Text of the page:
First of all, what is Dev(elopment)* Patel doing in this category? If he’s not a leading role in Lion, who is? Are you telling me his child counterpart is the lead? That there are no leads in this film? What’s going on here . . . But in all reality, it’s irrelevant because he’s not winning this anyway. That honor is going to Mahershala Ali for his sturdy but immensely flawed supporting character Juan in Moonlight. Ali seems to be on the rise, and quickly, ever since I saw him on House of Cards. It’s amazing what you can accomplish when you free yourself from the shackles of an Underwood-run White House.
My preference (of those selected): Mahershala Ali, Moonlight
My preference (of those not selected): Daniel Radcliffe, Swiss Army Man
Actress in a Supporting Role
This is too hard to call with any degree of accuracy. But my gut instinct — first of all, it’s going to come down to a head-to-head between Viola Davis (Fences) and Naomie Harris (Moonlight) — my gut instinct tells me the odds are in Harris’, no, wait — Davis’ . . . no, Harris’ favor. Ah, screw it. Can we split the award this year? I cannot choose. But because I must, Naomie Harris as one nasty mama in Moonlight. Damn, was she fierce.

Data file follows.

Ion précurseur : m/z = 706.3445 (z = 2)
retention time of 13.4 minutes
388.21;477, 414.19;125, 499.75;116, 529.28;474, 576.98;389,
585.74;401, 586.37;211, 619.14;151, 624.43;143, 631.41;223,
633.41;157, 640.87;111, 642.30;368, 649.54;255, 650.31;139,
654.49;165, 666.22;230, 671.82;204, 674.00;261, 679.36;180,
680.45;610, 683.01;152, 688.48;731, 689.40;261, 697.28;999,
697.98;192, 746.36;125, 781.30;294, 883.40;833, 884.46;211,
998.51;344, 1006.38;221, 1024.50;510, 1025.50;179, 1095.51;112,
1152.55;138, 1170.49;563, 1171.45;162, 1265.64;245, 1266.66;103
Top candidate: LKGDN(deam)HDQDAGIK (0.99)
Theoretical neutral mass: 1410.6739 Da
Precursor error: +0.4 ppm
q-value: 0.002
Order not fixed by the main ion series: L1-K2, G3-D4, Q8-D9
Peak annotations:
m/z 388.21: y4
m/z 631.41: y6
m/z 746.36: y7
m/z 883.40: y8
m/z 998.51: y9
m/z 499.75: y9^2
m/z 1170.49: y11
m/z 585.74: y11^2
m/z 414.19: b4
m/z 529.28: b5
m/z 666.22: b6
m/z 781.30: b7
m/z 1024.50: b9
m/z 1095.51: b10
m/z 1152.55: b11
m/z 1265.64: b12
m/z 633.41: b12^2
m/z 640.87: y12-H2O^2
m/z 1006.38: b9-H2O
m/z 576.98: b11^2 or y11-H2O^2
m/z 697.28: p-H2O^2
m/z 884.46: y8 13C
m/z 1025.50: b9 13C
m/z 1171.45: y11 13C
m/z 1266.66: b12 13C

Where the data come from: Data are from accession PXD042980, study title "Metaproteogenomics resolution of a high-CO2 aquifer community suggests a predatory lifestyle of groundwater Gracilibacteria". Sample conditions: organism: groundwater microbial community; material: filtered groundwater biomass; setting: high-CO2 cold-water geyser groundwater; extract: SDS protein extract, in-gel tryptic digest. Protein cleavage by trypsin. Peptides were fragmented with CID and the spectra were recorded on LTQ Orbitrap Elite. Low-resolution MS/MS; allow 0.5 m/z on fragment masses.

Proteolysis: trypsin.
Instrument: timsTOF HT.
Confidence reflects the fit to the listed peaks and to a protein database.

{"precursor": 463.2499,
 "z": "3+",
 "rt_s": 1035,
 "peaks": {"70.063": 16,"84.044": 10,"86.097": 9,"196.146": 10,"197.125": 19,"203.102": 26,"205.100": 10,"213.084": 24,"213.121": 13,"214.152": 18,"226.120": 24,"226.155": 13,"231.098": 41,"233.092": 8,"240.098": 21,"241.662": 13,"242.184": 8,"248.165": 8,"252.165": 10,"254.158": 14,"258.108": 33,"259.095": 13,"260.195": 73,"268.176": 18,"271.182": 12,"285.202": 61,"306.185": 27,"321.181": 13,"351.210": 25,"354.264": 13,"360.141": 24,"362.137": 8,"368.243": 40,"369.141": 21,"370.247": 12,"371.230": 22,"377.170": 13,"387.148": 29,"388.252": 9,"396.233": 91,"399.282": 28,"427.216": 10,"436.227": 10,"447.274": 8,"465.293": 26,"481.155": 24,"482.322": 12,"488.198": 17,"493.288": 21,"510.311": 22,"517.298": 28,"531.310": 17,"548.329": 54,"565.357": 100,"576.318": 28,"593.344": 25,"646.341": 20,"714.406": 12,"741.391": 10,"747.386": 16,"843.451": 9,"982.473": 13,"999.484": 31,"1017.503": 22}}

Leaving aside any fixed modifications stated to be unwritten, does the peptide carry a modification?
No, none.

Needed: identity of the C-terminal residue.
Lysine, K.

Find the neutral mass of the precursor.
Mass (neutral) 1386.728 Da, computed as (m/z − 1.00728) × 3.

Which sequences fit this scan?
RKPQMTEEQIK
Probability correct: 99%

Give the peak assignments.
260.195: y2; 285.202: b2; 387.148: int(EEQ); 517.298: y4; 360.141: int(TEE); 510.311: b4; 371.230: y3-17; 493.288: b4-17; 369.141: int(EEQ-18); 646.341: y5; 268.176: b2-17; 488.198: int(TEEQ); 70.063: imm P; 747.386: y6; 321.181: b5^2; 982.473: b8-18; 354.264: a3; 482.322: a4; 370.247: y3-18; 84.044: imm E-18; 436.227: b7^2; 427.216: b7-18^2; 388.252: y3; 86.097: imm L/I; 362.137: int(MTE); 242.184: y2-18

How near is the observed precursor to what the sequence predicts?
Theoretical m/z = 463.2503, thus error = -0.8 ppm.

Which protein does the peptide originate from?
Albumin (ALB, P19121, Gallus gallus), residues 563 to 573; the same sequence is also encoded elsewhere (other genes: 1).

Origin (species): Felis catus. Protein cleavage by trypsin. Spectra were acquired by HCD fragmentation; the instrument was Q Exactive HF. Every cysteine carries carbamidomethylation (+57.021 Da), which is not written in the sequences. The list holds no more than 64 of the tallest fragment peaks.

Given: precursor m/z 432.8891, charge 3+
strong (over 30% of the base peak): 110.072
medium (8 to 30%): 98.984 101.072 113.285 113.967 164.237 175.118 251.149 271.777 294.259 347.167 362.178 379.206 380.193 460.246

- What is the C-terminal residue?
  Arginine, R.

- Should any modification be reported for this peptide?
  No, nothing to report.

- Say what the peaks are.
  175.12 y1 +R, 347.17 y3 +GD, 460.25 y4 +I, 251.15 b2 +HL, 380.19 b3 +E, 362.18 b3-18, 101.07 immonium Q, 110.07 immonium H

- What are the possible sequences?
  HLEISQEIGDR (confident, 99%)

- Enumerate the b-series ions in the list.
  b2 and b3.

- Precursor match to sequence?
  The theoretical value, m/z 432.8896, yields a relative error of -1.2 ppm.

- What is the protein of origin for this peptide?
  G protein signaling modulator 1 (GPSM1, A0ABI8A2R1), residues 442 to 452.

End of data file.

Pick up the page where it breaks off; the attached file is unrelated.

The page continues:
My preference (of those selected): Naomie Harris, Moonlight
My preference (of those not selected): Lupita Nyong’o, Queen of Katwe
Zootopia seems to be the frontrunner in this category, and that plays right in to my theme here. How very expected, especially during the times in which we are currently living.
My preference (of those selected): Moana
My preference (of those not selected): The Little Prince